In the past few months, Family Caregivers of BC received numerous calls from individuals asking about how to hire private care, through an agency or an independent care provider. Most cases we come across involve care for the elderly. Hiring private care is sometimes an option in other cases involving other disease specific illnesses or conditions. The three most common forms of hiring private care are through a home care agency, hiring a private home care provider, and employing a live-in caregiver.
This article is most relevant for hiring private care for a senior. We’ll be tackling hiring a private live-in caregiver in a subsequent piece.
Mrs. Robson is a 92-year-old widow with Alzheimer’s disease. In her younger years, she was a schoolteacher and raised three children. She and her husband married at 20 years old and enjoyed a 60-year marriage. She was an avid hiker, gardener, and enjoyed reading. She loves her home, which overlooks a nearby park, and she has lived in the same neighbourhood for the past 40 years.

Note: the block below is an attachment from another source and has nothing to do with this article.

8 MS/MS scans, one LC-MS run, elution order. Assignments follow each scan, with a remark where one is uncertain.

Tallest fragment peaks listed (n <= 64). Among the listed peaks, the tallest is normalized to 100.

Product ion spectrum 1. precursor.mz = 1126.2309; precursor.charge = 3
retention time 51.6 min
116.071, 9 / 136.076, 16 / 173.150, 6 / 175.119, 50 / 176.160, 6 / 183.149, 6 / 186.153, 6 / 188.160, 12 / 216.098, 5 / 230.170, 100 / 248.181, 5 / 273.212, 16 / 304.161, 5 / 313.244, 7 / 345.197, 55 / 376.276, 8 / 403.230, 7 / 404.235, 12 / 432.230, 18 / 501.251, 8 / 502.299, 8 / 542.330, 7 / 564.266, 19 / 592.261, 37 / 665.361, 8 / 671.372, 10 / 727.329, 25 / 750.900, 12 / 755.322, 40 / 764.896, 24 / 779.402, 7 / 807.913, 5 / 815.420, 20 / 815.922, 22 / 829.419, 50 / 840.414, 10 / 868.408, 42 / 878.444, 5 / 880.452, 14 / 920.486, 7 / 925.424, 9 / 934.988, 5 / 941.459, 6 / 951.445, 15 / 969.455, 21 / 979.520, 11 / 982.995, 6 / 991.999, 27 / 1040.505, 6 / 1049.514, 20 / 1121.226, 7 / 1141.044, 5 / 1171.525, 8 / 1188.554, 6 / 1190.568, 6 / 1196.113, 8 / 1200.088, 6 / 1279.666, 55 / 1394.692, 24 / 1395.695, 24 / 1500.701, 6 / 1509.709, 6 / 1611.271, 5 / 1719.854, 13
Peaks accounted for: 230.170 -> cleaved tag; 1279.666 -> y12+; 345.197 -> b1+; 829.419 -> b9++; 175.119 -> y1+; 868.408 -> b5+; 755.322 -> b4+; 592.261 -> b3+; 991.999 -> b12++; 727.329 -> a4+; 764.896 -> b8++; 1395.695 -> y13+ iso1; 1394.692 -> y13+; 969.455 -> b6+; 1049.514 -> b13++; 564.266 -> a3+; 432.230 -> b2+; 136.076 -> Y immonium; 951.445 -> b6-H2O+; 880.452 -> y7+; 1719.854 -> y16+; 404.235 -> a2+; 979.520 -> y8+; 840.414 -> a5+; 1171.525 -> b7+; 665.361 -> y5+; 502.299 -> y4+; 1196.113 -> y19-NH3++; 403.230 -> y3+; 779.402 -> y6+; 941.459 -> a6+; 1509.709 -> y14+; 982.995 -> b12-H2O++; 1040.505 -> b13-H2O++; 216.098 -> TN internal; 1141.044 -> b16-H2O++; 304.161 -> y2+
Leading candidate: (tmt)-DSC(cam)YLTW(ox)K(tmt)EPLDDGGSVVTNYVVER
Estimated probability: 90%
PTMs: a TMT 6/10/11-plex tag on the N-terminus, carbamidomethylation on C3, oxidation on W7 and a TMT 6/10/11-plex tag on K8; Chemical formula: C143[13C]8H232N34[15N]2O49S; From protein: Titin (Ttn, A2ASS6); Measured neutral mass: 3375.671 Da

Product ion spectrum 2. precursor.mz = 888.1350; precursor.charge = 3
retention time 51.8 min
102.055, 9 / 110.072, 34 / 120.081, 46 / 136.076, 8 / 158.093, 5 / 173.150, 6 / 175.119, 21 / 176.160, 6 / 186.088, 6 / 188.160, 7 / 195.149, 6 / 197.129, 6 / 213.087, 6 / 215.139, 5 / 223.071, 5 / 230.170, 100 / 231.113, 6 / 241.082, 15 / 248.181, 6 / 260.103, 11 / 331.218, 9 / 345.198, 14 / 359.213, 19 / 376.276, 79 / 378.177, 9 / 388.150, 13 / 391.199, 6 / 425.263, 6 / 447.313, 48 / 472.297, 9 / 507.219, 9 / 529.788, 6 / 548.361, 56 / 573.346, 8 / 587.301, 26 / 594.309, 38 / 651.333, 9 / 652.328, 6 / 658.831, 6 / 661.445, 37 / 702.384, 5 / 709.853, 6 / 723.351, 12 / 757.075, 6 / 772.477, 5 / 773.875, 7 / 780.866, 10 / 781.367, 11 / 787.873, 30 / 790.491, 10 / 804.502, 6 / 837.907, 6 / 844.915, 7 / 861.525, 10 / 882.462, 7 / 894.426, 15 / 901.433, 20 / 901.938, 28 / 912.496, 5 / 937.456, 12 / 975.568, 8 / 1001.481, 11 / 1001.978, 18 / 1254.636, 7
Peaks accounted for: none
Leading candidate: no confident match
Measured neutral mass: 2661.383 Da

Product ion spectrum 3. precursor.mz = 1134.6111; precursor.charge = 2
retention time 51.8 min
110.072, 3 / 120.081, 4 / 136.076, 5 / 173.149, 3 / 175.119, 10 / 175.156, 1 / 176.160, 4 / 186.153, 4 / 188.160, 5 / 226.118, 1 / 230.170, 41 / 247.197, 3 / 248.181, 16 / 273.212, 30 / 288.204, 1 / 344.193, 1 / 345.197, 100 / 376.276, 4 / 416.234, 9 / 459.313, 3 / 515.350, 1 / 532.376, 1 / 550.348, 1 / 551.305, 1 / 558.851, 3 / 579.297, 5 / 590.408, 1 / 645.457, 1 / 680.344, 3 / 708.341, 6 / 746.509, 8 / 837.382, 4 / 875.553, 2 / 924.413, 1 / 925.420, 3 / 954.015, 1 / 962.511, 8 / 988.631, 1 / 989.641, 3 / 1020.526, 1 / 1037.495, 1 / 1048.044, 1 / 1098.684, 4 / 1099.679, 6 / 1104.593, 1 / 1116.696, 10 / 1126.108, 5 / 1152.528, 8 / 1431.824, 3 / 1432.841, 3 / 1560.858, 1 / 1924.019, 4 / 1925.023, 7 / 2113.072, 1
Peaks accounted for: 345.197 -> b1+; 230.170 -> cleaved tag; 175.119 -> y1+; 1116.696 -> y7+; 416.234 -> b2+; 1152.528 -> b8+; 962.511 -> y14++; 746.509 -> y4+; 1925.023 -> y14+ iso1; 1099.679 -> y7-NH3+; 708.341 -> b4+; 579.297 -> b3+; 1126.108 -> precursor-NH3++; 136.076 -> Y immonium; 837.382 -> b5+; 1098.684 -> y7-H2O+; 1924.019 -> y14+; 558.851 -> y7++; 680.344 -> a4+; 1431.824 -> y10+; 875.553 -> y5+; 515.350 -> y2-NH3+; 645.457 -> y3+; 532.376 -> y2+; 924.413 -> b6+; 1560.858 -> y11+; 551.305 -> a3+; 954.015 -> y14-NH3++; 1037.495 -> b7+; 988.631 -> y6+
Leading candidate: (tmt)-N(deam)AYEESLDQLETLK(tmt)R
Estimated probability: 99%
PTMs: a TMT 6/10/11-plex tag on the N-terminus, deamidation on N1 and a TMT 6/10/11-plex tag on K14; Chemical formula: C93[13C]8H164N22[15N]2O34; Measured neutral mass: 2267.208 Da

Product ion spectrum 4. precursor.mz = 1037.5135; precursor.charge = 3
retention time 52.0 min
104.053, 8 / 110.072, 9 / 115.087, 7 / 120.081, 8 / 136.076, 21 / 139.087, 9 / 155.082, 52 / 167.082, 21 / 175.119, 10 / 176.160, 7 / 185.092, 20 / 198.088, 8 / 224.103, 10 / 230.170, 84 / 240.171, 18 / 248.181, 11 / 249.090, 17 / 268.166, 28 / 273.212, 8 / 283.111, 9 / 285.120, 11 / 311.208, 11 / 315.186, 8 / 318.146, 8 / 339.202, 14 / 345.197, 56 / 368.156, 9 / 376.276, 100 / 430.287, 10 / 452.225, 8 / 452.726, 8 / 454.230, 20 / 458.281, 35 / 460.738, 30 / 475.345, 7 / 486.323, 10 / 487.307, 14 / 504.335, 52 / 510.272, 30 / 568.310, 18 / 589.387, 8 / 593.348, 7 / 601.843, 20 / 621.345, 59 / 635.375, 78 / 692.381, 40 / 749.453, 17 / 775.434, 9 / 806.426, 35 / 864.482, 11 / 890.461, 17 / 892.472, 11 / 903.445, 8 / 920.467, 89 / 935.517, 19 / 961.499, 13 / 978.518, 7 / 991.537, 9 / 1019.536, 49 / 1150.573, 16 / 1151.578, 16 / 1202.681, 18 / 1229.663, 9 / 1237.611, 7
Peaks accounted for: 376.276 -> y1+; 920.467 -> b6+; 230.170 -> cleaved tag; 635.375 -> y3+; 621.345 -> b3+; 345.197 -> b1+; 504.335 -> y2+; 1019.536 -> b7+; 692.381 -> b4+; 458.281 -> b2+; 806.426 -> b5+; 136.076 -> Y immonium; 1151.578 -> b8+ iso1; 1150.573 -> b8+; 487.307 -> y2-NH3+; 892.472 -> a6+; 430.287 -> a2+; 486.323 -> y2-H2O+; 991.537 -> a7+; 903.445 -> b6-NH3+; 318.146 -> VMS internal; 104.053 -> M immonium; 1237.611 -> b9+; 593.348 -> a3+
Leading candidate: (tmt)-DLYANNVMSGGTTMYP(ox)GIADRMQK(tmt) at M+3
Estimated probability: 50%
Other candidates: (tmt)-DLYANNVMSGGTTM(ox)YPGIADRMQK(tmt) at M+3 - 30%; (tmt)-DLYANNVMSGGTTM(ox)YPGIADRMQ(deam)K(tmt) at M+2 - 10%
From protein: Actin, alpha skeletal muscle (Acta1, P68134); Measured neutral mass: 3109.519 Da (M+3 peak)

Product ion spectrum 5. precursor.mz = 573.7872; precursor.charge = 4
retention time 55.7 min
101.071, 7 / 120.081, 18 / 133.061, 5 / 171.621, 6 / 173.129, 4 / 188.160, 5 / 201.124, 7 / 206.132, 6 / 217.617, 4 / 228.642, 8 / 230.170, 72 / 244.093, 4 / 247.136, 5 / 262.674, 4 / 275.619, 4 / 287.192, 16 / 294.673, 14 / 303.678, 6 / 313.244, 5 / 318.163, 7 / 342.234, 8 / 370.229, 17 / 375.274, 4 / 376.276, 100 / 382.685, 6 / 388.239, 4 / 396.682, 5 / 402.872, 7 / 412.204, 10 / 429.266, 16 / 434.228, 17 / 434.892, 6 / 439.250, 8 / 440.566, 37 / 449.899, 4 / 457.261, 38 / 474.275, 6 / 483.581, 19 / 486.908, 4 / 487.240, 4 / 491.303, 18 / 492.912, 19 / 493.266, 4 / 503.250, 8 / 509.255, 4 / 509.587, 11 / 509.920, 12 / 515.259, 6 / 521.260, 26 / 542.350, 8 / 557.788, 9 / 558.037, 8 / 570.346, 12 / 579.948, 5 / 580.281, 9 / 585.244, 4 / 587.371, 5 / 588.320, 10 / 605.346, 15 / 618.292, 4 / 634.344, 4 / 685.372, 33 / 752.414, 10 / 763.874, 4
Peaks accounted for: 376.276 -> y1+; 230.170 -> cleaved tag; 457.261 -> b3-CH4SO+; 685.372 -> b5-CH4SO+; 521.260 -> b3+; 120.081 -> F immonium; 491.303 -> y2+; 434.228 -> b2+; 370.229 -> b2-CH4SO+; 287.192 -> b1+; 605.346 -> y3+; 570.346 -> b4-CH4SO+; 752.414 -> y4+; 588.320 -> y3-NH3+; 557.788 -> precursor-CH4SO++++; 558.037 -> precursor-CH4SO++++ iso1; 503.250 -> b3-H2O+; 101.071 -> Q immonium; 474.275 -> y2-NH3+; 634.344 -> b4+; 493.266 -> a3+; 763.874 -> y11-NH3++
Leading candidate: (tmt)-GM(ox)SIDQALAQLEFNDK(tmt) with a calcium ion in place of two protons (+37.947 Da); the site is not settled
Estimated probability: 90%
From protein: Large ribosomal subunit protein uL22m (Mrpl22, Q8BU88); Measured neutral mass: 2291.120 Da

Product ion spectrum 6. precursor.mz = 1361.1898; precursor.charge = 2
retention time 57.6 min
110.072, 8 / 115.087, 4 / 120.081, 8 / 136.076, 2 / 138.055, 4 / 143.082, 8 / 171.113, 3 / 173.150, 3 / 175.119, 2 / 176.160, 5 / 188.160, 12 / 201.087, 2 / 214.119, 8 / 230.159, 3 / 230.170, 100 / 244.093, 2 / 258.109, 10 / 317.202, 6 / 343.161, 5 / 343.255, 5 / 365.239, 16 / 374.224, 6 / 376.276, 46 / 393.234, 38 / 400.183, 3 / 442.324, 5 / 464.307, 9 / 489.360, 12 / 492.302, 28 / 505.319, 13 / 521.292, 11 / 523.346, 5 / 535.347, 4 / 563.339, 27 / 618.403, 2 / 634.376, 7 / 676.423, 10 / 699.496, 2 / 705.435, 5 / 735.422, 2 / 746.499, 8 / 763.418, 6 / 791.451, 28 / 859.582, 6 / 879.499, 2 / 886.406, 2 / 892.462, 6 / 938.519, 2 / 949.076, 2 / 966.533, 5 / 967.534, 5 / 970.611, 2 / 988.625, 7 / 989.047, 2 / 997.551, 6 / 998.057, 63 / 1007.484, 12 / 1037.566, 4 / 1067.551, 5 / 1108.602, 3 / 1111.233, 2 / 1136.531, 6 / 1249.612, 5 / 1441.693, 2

Although very independent, Mrs. Robson needs some care and supervision; she can no longer make meals, isn’t consistently taking her medications, is unable to drive and is unsteady to shower by herself. Some of her children’s concerns include Mom getting lost on one of her walks or having a fall in her home.
Before her diagnosis, Mrs. Robson and her children discussed her future and she expressed her desire to stay in her home for as long as possible. Although Mrs. Robson was assessed by a health authority case manager and she was eligible to receive home support services publicly, her current income and her need for consistency in who provides care and support are the main reasons her family want to explore private care.
For consideration: it is very important for families to engage with the public health system. Don’t bypass this step. Circumstances, care needs, and caregiver abilities can change quickly. Health authorities have specific and specialized programs and services to support seniors to remain independent and in the community. For example, Mrs. Robson had an in-home assessment done by a case manager through Home and Community Care as well as she was seen by a geriatric team through a program called Seniors Outreach Response Team. Mrs. Robson is very social and only one of her children lives nearby. Part of her care plan includes going to an Adult Day Program once a week.